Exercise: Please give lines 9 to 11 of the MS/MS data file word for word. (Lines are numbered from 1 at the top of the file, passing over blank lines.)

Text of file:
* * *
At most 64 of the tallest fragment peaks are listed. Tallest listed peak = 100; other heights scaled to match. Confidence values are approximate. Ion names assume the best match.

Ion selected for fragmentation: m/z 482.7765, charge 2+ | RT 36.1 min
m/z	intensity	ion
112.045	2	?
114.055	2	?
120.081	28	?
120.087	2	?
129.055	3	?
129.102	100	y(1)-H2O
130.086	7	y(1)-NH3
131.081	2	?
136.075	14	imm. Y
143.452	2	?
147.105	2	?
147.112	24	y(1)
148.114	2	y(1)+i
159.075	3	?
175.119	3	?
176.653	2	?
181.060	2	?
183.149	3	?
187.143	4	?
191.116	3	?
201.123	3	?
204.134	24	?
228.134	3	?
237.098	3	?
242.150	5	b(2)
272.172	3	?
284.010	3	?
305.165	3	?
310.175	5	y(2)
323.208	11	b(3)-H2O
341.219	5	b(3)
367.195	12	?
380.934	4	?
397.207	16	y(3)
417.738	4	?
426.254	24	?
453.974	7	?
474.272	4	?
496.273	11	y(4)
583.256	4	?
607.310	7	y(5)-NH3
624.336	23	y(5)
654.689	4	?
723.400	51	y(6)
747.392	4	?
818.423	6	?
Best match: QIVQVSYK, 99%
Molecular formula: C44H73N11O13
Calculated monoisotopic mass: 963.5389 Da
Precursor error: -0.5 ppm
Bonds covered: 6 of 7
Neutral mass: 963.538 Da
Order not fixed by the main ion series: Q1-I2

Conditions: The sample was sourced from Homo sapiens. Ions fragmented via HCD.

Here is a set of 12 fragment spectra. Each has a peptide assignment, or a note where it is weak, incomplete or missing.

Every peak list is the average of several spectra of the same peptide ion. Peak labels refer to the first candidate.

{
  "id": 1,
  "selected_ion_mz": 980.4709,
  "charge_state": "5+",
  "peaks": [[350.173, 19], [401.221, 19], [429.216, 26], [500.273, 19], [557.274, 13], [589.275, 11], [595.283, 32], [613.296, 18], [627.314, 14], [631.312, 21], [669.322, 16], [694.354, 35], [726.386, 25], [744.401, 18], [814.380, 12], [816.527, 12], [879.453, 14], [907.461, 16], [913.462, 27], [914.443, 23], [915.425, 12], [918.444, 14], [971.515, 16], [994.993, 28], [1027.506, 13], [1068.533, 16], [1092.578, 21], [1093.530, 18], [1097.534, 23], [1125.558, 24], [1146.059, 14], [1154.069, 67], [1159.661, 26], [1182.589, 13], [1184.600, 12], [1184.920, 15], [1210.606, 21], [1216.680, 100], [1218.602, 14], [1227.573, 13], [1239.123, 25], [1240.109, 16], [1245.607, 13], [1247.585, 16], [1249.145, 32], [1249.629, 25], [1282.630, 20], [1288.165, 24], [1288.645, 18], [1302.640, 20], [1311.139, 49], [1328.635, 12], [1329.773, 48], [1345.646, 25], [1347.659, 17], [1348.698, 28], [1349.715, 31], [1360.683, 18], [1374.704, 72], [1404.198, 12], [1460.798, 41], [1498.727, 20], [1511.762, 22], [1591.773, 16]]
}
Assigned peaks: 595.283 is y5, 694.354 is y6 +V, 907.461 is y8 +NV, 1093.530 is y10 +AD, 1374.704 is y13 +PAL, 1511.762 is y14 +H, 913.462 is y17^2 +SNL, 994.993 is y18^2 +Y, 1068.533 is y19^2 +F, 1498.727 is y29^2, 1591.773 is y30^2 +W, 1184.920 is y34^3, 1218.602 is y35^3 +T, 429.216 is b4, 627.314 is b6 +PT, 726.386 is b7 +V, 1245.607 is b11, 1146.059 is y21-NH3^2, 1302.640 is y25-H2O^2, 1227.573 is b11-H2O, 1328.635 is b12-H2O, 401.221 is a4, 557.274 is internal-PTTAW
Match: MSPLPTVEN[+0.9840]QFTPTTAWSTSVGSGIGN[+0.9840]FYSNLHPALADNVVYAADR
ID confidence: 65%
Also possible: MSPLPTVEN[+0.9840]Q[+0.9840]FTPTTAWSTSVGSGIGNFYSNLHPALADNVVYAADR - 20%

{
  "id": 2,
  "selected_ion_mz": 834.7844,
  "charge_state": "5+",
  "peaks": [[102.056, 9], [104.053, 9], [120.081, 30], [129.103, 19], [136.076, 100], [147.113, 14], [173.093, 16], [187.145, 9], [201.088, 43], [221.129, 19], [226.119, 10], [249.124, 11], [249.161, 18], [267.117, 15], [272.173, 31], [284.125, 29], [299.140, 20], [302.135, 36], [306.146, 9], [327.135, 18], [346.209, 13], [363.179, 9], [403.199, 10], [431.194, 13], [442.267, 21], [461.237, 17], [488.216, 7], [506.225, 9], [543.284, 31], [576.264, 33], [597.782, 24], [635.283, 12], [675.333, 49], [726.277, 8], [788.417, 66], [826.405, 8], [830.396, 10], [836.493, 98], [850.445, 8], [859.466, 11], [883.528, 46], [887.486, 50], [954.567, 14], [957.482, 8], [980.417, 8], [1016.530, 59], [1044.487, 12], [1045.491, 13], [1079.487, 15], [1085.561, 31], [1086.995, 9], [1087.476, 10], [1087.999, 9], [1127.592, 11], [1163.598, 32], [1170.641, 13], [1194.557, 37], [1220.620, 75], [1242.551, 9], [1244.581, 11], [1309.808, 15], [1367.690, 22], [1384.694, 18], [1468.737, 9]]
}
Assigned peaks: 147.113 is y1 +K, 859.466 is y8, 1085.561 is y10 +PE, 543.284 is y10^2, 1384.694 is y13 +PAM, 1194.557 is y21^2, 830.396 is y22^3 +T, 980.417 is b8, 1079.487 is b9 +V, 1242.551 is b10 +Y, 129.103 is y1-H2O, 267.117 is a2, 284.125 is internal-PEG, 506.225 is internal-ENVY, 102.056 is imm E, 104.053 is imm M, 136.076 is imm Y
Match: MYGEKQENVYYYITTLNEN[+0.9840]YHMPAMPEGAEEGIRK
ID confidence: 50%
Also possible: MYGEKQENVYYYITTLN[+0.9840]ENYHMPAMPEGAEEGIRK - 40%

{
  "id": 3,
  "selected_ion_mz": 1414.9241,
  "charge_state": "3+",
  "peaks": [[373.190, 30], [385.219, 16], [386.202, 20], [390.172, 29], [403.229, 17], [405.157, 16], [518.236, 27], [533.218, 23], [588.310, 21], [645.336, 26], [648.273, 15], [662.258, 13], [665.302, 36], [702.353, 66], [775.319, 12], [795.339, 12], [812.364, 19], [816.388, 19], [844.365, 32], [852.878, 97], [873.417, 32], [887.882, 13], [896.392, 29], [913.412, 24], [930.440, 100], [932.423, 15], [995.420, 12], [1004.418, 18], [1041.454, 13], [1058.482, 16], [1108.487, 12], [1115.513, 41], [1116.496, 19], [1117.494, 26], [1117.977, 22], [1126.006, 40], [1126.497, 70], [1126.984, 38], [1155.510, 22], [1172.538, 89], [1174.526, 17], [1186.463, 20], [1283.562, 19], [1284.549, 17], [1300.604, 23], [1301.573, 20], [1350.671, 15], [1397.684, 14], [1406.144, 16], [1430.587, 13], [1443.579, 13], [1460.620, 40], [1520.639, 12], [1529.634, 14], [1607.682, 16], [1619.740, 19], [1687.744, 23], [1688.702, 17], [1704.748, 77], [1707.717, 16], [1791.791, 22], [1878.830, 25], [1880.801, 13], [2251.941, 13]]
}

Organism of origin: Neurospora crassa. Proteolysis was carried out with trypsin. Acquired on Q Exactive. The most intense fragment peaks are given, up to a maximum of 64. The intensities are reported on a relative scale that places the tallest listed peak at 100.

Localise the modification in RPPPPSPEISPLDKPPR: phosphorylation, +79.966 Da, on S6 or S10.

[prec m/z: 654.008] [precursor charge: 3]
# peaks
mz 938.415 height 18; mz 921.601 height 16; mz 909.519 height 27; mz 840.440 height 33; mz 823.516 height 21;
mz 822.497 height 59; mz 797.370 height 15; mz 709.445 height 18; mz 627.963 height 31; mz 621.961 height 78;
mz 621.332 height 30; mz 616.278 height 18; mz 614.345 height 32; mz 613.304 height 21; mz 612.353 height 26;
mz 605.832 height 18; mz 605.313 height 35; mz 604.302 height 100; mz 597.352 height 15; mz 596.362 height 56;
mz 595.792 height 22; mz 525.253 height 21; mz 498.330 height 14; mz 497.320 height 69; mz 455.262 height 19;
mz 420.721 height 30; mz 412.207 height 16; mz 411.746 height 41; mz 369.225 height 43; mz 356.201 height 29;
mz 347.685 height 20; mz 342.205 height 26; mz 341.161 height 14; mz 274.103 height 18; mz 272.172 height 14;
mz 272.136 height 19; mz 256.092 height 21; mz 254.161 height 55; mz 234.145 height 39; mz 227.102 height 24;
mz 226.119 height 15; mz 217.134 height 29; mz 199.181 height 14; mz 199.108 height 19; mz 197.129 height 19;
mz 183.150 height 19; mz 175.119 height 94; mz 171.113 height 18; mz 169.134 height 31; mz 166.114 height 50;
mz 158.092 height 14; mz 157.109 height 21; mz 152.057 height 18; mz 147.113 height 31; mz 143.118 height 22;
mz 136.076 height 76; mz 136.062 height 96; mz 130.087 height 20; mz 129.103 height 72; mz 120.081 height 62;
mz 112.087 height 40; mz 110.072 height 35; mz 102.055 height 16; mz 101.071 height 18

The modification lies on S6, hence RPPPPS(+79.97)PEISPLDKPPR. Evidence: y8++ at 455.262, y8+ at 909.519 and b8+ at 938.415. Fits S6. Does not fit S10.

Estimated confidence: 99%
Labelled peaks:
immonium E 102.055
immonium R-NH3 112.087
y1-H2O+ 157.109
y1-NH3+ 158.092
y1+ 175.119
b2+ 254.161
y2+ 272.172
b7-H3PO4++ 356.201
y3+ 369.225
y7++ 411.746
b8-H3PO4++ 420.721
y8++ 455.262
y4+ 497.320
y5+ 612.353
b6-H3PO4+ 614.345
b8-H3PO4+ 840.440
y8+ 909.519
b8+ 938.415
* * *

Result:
129.102	100	y(1)-H2O
130.086	7	y(1)-NH3
131.081	2	?